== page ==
Strangely, the brutal and bitter "Romper Stomper," about skinheads in Melbourne, Australia, is both unsentimental and extremely romanticized.

This look at a subhuman alternate lifestyle, with wayward young people getting their kicks through destructive - and self-destructive - behavior begins with an ugly attack on Vietnamese kids in a subway tunnel, and goes downhill from there.The film follows the skinheads, detailing their repugnant lifestyle and anti-everything credo, and is presented primarily from the viewpoint of the group's newest member, Gabe (Jacqueline Mc-Ken-zie), a disturbed young woman from a wealthy but horribly dysfunctional family.

The main plot in the film's first half has to do with the gang declaring war on the local Vietnamese community, then looking for an escape route out of town when the Vietnamese youth rise up for revenge, destroying the skinheads' living quarters in the process.

But the skinheads are so easily distracted by their own violently hedonistic desires that it's obvious they aren't going to get too far before they self-destruct.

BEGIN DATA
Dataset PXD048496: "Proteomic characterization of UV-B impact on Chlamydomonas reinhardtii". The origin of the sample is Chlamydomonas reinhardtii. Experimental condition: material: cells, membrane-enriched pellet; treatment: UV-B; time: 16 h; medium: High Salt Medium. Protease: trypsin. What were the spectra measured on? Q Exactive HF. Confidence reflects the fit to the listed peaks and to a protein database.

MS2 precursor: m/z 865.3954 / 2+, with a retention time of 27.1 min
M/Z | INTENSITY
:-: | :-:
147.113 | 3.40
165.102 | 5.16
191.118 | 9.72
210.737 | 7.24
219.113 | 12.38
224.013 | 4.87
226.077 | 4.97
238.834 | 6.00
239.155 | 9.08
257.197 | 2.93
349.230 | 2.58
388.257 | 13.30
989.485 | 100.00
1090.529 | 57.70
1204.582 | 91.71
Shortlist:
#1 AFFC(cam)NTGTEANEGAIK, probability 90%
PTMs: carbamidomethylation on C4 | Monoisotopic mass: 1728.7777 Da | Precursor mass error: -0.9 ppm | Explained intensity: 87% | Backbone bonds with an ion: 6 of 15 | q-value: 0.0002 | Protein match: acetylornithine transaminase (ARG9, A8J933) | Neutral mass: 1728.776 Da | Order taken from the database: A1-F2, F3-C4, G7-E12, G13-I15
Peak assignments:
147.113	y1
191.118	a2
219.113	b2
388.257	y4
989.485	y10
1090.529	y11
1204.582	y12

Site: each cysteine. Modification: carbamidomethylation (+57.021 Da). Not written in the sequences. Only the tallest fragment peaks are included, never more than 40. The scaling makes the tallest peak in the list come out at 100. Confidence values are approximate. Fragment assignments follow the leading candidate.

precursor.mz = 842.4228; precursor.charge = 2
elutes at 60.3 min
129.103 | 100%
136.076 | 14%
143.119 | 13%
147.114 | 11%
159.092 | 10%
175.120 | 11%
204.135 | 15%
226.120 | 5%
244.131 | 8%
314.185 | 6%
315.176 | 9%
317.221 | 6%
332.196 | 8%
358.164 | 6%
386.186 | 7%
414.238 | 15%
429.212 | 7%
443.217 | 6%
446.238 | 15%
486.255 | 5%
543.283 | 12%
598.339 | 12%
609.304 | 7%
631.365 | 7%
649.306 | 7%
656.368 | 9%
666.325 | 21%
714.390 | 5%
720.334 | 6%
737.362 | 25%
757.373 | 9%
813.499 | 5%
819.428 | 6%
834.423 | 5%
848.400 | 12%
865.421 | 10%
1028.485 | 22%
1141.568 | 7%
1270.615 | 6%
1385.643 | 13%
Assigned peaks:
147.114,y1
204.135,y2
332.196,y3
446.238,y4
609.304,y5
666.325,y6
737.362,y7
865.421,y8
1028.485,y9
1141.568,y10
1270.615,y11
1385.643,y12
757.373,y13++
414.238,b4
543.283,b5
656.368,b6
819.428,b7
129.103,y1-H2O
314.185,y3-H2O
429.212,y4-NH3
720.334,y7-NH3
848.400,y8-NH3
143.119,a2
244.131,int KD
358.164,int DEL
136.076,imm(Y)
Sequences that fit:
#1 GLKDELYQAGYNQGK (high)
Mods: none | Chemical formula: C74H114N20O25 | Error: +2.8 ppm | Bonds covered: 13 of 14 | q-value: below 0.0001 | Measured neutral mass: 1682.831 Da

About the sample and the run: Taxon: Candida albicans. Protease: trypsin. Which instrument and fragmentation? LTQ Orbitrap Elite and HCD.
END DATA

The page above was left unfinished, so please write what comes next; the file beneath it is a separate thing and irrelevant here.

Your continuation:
Their leader, Hando (Russell Crowe), is really the only intelligent member of the gang, carrying himself with a certain regal demeanor, preening as he struts his shaved head and tattooed body, reading Hitler's "Mein Kampf" aloud and suggesting he is on a mission to purify the human race. His followers, however, are simply a bungling bunch of boozy losers, taking far too many chances and openly defying far too many laws to remain at large very long.

Perhaps writer-director Geoffrey Wright meant to show this motley crew as doomed from the start, but this obvious dead-end attitude also makes the group's repulsive antics all the more predictable.

Where it all begins to fall apart, however, is in the film's second half, as the story turns into a predictable and silly love story, with Hando's second in command (Daniel Pollack) falling for Gabe, who ultimately betrays them all.

Wright's non-judgmental approach is no doubt meant to allow the audience to decide independently that the actions and ideas expressed by these characters are repulsive. But while he wallows cinematically in the disgusting details of their actions, he also tends to glorify them. In the end, that is what is most repulsive about "Romper Stomper."

The film is rated NC-17 for excessive and disturbing violence, as well as graphic sex. There is also nudity, profanity, vulgarity and drug abuse.